Friday, May 17, 2013

Gratuitous Friday Special Edition – Die Ferne Geliebte is Closer Than You Think

You know how you hear a piece maybe one time—maybe it was a long time ago—and you never really think about it again? Then all of a sudden it's everywhere you look (listen). I finally downloaded Christian Gerhaher's recording of Beethoven's An die ferne Geliebte (To the Distant Beloved) (mostly for the Berg and Schoenberg selections) and rediscovered the joys of this song cycle.

Beethoven's little work allegedly started the whole German song cycle craze. Most song cycles we know comprise many individual songs, and this one does, too, but Beethoven's prototype is a continuous stetting. Many recitalists will program just a few songs from a Schubert or Schumann or Wolf cycle, but I can't imagine anyone excerpting one song from this set. The final stanza of the opening song even comes back at the end—very cyclical.

Mark Padmore
So, after I listened to Herr Gerhaher's album, I "discovered" Daniel Behle, and right after that, I noticed that Mark Padmore performed the cycle recently in England. Then I realized I had Matthias Goerne's recording of the cycle.  I thought it would be interesting to compare them, and, being the obsessive I am, I tracked down performances of the cycle by Thomas Hampson and Fritz Wunderlich to throw into the mix. Today I'll focus on the tenors:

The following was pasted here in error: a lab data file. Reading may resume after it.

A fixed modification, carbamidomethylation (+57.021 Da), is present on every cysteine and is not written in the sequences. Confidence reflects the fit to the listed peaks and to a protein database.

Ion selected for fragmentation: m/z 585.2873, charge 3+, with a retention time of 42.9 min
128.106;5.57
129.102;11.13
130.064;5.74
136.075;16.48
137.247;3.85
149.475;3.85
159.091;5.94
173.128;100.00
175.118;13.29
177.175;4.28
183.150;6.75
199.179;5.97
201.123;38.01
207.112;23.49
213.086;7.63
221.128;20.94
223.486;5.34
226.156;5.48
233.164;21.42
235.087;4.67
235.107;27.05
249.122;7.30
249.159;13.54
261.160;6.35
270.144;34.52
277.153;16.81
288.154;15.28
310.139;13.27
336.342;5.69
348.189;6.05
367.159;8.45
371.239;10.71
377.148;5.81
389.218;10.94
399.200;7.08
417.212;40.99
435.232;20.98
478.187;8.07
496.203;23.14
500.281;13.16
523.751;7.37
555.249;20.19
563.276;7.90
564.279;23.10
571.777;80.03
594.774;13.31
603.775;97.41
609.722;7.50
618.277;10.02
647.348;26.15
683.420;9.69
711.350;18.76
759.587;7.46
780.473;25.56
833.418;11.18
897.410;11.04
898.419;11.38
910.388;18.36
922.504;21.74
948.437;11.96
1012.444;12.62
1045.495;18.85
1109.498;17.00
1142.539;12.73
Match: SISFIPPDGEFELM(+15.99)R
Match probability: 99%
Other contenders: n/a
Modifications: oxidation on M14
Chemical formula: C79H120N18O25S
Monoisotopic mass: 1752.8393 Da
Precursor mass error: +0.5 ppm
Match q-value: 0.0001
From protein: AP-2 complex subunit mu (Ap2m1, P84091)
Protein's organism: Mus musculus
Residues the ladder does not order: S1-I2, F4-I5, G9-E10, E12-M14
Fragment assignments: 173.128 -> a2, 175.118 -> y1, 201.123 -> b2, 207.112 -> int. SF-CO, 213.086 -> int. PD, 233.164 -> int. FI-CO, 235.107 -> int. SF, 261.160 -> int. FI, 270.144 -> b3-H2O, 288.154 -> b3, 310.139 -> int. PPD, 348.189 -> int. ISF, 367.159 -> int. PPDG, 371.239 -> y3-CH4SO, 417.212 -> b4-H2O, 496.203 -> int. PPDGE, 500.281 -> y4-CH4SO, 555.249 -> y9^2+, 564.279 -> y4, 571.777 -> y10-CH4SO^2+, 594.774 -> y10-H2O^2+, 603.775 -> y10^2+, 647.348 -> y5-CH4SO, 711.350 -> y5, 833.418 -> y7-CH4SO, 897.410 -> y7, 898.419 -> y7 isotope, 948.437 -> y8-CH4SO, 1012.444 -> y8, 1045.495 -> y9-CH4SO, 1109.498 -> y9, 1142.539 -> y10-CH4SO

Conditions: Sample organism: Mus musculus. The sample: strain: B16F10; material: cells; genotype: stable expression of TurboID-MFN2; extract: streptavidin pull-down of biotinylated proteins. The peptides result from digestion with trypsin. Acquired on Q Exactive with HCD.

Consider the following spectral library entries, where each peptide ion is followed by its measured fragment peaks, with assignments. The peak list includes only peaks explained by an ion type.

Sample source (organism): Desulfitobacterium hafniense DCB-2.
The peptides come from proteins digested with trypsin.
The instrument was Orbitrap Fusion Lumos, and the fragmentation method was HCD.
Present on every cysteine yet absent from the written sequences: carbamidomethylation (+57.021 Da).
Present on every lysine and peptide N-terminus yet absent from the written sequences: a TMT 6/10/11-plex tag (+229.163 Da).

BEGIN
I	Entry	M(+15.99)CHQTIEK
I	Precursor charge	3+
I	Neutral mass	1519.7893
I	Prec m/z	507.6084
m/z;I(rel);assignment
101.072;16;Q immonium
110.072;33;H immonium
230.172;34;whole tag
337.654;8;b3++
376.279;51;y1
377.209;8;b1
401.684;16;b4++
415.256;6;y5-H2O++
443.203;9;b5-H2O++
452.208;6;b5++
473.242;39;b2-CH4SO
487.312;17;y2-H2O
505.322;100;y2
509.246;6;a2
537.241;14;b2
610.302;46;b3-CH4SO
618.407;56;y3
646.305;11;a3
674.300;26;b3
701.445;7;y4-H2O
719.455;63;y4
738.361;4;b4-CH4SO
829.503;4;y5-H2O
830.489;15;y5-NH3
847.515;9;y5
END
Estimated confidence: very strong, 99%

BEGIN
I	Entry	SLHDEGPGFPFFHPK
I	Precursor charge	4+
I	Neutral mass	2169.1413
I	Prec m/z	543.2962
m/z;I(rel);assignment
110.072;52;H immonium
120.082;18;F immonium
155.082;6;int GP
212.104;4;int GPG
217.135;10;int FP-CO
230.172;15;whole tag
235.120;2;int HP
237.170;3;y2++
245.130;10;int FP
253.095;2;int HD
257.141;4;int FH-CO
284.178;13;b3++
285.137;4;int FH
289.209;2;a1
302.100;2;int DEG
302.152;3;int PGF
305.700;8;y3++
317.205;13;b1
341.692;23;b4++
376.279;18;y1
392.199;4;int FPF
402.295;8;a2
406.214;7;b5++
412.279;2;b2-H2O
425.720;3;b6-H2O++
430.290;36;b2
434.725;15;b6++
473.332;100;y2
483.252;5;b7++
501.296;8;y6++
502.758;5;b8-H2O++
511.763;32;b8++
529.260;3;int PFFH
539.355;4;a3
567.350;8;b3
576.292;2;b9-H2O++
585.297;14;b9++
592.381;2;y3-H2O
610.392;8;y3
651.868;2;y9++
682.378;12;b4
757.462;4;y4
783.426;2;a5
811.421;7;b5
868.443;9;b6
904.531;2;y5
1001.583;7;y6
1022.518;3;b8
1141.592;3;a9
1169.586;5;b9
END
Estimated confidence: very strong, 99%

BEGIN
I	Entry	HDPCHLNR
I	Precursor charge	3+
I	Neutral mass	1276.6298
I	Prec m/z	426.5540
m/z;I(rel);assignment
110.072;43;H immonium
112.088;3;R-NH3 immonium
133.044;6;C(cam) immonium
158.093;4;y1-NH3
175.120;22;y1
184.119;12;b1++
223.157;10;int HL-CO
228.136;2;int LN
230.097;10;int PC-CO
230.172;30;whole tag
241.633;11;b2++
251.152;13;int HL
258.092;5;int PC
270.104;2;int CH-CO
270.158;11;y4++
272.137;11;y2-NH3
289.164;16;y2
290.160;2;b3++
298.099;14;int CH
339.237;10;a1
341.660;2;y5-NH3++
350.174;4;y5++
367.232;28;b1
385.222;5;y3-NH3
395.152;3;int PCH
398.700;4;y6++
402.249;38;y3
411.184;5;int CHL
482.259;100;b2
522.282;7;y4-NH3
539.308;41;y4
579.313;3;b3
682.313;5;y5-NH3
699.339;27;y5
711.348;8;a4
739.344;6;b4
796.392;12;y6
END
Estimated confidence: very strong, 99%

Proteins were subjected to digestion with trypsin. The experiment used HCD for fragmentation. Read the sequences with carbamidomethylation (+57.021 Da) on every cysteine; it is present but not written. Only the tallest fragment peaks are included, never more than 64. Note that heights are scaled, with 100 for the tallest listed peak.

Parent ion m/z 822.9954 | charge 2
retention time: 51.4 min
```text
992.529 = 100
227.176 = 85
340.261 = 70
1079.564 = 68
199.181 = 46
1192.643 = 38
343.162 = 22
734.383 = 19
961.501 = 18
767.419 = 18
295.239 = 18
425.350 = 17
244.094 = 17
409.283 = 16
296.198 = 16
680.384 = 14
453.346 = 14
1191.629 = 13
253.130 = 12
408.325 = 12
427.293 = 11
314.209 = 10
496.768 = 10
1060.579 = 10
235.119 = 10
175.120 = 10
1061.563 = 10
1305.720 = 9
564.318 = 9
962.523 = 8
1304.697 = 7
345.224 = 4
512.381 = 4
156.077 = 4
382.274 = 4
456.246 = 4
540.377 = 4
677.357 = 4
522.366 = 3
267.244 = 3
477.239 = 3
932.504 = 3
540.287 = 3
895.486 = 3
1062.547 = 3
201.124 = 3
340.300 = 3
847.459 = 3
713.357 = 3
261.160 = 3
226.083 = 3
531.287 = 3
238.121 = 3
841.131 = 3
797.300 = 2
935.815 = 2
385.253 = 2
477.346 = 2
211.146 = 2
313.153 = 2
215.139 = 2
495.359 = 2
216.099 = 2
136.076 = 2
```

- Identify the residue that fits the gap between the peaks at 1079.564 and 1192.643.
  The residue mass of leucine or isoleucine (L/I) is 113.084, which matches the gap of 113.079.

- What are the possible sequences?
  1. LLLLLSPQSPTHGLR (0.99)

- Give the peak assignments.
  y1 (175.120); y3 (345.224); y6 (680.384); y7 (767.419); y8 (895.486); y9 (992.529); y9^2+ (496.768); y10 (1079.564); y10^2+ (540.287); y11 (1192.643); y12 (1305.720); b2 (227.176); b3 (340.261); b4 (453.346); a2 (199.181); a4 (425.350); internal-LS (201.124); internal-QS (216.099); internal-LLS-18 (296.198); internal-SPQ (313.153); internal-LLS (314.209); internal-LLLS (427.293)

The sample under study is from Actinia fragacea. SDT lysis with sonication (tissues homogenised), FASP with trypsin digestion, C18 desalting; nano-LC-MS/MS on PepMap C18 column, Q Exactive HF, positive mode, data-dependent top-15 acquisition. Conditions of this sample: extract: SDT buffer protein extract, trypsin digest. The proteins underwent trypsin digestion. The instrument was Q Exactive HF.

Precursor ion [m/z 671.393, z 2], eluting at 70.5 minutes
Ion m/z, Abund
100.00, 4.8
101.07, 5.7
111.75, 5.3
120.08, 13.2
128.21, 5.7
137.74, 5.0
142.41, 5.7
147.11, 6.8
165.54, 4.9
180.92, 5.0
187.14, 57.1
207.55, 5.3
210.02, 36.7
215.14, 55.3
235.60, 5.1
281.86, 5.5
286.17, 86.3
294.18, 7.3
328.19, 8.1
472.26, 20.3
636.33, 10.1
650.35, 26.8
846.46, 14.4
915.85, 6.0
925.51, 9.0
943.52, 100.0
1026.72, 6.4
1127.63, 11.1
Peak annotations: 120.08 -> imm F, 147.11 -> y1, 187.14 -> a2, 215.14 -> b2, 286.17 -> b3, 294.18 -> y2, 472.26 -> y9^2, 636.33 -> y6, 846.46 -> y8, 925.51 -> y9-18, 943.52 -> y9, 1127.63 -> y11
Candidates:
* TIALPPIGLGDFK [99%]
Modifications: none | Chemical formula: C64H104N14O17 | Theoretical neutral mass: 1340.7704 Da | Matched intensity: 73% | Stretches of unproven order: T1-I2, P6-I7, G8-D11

I found Mark Padmore's performance mannered, tortured, and squeezed; I am sure he is bending and flattening pitches for effect, but the effect is not effective for me. He sounds really depressed, as if he is already in the asylum, psychotic; die Geliebte may exist only in his mind. I usually like Mr. Padmore's work, so I am thinking either this was an off night, or maybe it's a performance that needs visuals. The audience seemed to like it. His performance can be heard at BBC Radio 3 for a few more days. 

Daniel Behle
Daniel Behle sang this cycle at the Schwetzinger Festival last year. His performance is impetuous; excited by the thought of his beloved; and focuses on the excitement of love. He is looking forward to seeing her again, and I get the feeling he really thinks he will. Mr. Behle also has recorded this cycle commercially, but I’ve not heard it…yet.

Fritz Wunderlich is…well, Fritz Wunderlich. He captures the romanticism and pastoral, folk-like nature of the songs. He may seem slightly less involved in the text than the other performers. But in reality, he is just way more subtle. Ironically while being subtle, he also injects some Viennese Schmaltz. It’s probably a cliché to wistfully wonder what might have been if he had not died so tragically young. 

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